Due to my excellent navigation skills, we soon found the exorbitantly long line leading to Scott Snyder. Fortunately, my other friend was on a nearby line to another famous comic artist. So, I chatted with him for a little. He had purchased a poster of Batman from the aforementioned Scott Snyder, and I could not but marvel at the fineness of the detail. Rarely have I seen the musculature of a strong man’s back portrayed so perfectly.
This friend, being unable to guide me himself due to having to attend a previous engagement after getting some more signatures, realized that the thought of waiting on any of these lines was repugnant to me—especially after waiting on line for the ticket, so he directed me to the part of the con which contained the anime. The thought that somewhere there existed some anime products which I had missed delighted me. I hastened to search the area where he directed me only to find that I had been there previously, and, like everywhere else, it rather lacked the presence of anime. During my search, I did see a booth containing stuffed anime dolls, but I’m not into that element of the fandom. (I did consider purchasing a Kirara doll for my sister, though.) Anime was so lacking that the sight of a Naruto shirt made me happy—the only time that has happened.
I did enjoy seeing the variety of American comics. Somehow, I could never get into American comics, yet the artwork has always fascinated me with its attention to detail. There were also plenty of comics from which I had to turn my eyes. Among these, however, there was one comic which caught my eye: Freeloader by Sean Bishop. A strong urge to speak with this gentleman came over me, but my Nakajima nature prevented me. After looking this gentleman and his work up, I realized how silly I was: he’s a Rurouni Kenshin fan, from New Jersey, and his story contains two disparate bounty hunters who are forced to work together. I rather enjoy the humor that derives from such scenarios. If only I had spoken to him! I might have actually purchased a comic from the Comic Con.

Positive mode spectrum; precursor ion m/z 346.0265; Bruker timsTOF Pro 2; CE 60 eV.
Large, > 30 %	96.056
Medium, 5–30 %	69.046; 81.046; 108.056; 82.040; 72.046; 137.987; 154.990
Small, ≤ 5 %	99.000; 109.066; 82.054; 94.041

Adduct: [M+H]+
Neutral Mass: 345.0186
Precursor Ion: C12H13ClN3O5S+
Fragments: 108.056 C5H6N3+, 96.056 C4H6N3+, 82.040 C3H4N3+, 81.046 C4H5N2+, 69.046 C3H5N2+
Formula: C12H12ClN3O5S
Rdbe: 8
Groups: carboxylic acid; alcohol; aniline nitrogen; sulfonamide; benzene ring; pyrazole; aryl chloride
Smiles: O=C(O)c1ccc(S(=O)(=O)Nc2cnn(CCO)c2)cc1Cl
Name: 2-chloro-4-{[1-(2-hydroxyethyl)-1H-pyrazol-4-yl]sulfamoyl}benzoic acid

Also drawn by Sean Bishop.
At some point, I consumed some food and sat around until my friend finally obtained an audience with the renowned Scott Snyder. At which point he returned to show me a poster stand were I found several anime posters. On our way there, I saw someone cosplaying as Yoko from Tengen Toppa Gureen Lagaan. She did a great job, but one doesn’t have to work very hard on putting together that costume. 🙂 So, posters of Trigun, Hetalia, and Neon Genesis Evangelion are now offering something more interesting to look at than my room’s white walls. In return, I showed him the booth selling stuffed anime characters, where he contemplated buying someone a joke gift. At this point, we were thoroughly exhausted by the convention and returned to our dormitory.